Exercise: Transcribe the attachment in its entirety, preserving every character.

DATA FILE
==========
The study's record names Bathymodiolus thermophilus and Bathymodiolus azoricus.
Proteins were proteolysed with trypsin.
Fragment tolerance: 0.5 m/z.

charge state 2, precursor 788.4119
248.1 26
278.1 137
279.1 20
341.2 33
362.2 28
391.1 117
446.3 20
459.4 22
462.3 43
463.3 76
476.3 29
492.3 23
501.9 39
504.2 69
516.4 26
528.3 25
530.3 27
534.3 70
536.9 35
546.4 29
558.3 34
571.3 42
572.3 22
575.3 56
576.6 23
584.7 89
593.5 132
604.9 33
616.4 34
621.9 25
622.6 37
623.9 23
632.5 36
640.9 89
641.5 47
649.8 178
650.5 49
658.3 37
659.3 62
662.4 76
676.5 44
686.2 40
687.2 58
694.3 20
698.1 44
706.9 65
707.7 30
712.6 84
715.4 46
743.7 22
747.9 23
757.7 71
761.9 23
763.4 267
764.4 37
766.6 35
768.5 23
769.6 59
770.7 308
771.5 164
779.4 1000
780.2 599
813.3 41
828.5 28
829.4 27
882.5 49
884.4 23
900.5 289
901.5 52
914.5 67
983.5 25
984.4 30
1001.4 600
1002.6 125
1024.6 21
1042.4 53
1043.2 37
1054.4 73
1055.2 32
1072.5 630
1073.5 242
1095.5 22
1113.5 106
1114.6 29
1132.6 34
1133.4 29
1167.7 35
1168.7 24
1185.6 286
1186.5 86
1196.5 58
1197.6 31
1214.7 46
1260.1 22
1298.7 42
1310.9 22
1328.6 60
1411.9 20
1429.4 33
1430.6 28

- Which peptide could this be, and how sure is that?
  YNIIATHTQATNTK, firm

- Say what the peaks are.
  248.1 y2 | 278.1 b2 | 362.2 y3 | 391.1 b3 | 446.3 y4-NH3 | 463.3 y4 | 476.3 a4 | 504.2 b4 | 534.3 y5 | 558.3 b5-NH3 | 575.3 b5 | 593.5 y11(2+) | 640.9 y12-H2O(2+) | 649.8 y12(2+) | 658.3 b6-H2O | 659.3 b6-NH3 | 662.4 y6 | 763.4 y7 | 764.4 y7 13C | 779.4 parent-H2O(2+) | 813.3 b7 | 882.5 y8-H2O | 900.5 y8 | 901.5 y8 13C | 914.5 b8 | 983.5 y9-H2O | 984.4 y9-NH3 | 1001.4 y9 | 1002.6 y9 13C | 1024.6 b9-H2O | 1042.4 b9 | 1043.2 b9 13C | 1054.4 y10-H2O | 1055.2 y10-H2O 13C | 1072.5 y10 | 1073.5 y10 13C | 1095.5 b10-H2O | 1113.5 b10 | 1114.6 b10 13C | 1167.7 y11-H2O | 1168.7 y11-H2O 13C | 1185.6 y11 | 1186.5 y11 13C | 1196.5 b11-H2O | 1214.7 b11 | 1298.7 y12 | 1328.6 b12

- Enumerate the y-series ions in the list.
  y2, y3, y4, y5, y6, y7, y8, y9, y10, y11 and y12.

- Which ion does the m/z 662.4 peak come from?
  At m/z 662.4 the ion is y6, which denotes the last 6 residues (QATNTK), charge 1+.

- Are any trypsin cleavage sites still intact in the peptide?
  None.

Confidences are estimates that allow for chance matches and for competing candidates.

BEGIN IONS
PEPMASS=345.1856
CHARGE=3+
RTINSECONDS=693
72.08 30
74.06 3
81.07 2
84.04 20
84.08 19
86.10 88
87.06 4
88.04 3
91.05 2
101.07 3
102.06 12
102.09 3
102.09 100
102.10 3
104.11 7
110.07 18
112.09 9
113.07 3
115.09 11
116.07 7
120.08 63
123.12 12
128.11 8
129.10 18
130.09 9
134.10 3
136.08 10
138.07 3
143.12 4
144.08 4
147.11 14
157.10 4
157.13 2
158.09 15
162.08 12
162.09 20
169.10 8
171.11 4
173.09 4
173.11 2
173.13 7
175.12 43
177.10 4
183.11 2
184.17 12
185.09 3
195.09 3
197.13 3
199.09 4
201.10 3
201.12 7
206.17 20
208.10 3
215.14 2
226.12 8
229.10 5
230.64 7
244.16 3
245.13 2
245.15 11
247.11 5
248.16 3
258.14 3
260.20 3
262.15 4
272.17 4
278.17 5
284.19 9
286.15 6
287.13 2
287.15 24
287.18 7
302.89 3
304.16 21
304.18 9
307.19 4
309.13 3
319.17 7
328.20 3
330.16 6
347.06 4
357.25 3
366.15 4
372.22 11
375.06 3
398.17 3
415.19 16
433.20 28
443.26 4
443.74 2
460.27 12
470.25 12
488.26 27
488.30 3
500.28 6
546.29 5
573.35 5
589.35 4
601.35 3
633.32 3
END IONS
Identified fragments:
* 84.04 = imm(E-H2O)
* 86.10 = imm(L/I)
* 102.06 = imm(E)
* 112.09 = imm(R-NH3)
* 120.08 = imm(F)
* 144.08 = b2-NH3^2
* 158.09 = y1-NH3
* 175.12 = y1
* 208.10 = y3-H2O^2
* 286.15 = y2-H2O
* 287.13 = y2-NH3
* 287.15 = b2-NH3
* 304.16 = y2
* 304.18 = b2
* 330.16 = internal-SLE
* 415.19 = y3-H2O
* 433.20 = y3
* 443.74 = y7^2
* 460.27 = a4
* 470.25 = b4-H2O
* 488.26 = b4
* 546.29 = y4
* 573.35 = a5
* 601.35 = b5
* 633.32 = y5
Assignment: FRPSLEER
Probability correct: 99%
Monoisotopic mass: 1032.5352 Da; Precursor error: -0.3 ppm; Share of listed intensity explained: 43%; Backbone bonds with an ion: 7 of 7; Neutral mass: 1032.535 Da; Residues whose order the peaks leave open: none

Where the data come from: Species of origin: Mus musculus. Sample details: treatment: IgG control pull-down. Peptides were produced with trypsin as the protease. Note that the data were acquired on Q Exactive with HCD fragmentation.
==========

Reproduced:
The study's record names Bathymodiolus thermophilus and Bathymodiolus azoricus.
Proteins were proteolysed with trypsin.
Fragment tolerance: 0.5 m/z.

charge state 2, precursor 788.4119
248.1 26
278.1 137
279.1 20
341.2 33
362.2 28
391.1 117
446.3 20
459.4 22
462.3 43
463.3 76
476.3 29
492.3 23
501.9 39
504.2 69
516.4 26
528.3 25
530.3 27
534.3 70
536.9 35
546.4 29
558.3 34
571.3 42
572.3 22
575.3 56
576.6 23
584.7 89
593.5 132
604.9 33
616.4 34
621.9 25
622.6 37
623.9 23
632.5 36
640.9 89
641.5 47
649.8 178
650.5 49
658.3 37
659.3 62
662.4 76
676.5 44
686.2 40
687.2 58
694.3 20
698.1 44
706.9 65
707.7 30
712.6 84
715.4 46
743.7 22
747.9 23
757.7 71
761.9 23
763.4 267
764.4 37
766.6 35
768.5 23
769.6 59
770.7 308
771.5 164
779.4 1000
780.2 599
813.3 41
828.5 28
829.4 27
882.5 49
884.4 23
900.5 289
901.5 52
914.5 67
983.5 25
984.4 30
1001.4 600
1002.6 125
1024.6 21
1042.4 53
1043.2 37
1054.4 73
1055.2 32
1072.5 630
1073.5 242
1095.5 22
1113.5 106
1114.6 29
1132.6 34
1133.4 29
1167.7 35
1168.7 24
1185.6 286
1186.5 86
1196.5 58
1197.6 31
1214.7 46
1260.1 22
1298.7 42
1310.9 22
1328.6 60
1411.9 20
1429.4 33
1430.6 28

- Which peptide could this be, and how sure is that?
  YNIIATHTQATNTK, firm

- Say what the peaks are.
  248.1 y2 | 278.1 b2 | 362.2 y3 | 391.1 b3 | 446.3 y4-NH3 | 463.3 y4 | 476.3 a4 | 504.2 b4 | 534.3 y5 | 558.3 b5-NH3 | 575.3 b5 | 593.5 y11(2+) | 640.9 y12-H2O(2+) | 649.8 y12(2+) | 658.3 b6-H2O | 659.3 b6-NH3 | 662.4 y6 | 763.4 y7 | 764.4 y7 13C | 779.4 parent-H2O(2+) | 813.3 b7 | 882.5 y8-H2O | 900.5 y8 | 901.5 y8 13C | 914.5 b8 | 983.5 y9-H2O | 984.4 y9-NH3 | 1001.4 y9 | 1002.6 y9 13C | 1024.6 b9-H2O | 1042.4 b9 | 1043.2 b9 13C | 1054.4 y10-H2O | 1055.2 y10-H2O 13C | 1072.5 y10 | 1073.5 y10 13C | 1095.5 b10-H2O | 1113.5 b10 | 1114.6 b10 13C | 1167.7 y11-H2O | 1168.7 y11-H2O 13C | 1185.6 y11 | 1186.5 y11 13C | 1196.5 b11-H2O | 1214.7 b11 | 1298.7 y12 | 1328.6 b12

- Enumerate the y-series ions in the list.
  y2, y3, y4, y5, y6, y7, y8, y9, y10, y11 and y12.

- Which ion does the m/z 662.4 peak come from?
  At m/z 662.4 the ion is y6, which denotes the last 6 residues (QATNTK), charge 1+.

- Are any trypsin cleavage sites still intact in the peptide?
  None.

Confidences are estimates that allow for chance matches and for competing candidates.

BEGIN IONS
PEPMASS=345.1856
CHARGE=3+
RTINSECONDS=693
72.08 30
74.06 3
81.07 2
84.04 20
84.08 19
86.10 88
87.06 4
88.04 3
91.05 2
101.07 3
102.06 12
102.09 3
102.09 100
102.10 3
104.11 7
110.07 18
112.09 9
113.07 3
115.09 11
116.07 7
120.08 63
123.12 12
128.11 8
129.10 18
130.09 9
134.10 3
136.08 10
138.07 3
143.12 4
144.08 4
147.11 14
157.10 4
157.13 2
158.09 15
162.08 12
162.09 20
169.10 8
171.11 4
173.09 4
173.11 2
173.13 7
175.12 43
177.10 4
183.11 2
184.17 12
185.09 3
195.09 3
197.13 3
199.09 4
201.10 3
201.12 7
206.17 20
208.10 3
215.14 2
226.12 8
229.10 5
230.64 7
244.16 3
245.13 2
245.15 11
247.11 5
248.16 3
258.14 3
260.20 3
262.15 4
272.17 4
278.17 5
284.19 9
286.15 6
287.13 2
287.15 24
287.18 7
302.89 3
304.16 21
304.18 9
307.19 4
309.13 3
319.17 7
328.20 3
330.16 6
347.06 4
357.25 3
366.15 4
372.22 11
375.06 3
398.17 3
415.19 16
433.20 28
443.26 4
443.74 2
460.27 12
470.25 12
488.26 27
488.30 3
500.28 6
546.29 5
573.35 5
589.35 4
601.35 3
633.32 3
END IONS
Identified fragments:
* 84.04 = imm(E-H2O)
* 86.10 = imm(L/I)
* 102.06 = imm(E)
* 112.09 = imm(R-NH3)
* 120.08 = imm(F)
* 144.08 = b2-NH3^2
* 158.09 = y1-NH3
* 175.12 = y1
* 208.10 = y3-H2O^2
* 286.15 = y2-H2O
* 287.13 = y2-NH3
* 287.15 = b2-NH3
* 304.16 = y2
* 304.18 = b2
* 330.16 = internal-SLE
* 415.19 = y3-H2O
* 433.20 = y3
* 443.74 = y7^2
* 460.27 = a4
* 470.25 = b4-H2O
* 488.26 = b4
* 546.29 = y4
* 573.35 = a5
* 601.35 = b5
* 633.32 = y5
Assignment: FRPSLEER
Probability correct: 99%
Monoisotopic mass: 1032.5352 Da; Precursor error: -0.3 ppm; Share of listed intensity explained: 43%; Backbone bonds with an ion: 7 of 7; Neutral mass: 1032.535 Da; Residues whose order the peaks leave open: none

Where the data come from: Species of origin: Mus musculus. Sample details: treatment: IgG control pull-down. Peptides were produced with trypsin as the protease. Note that the data were acquired on Q Exactive with HCD fragmentation.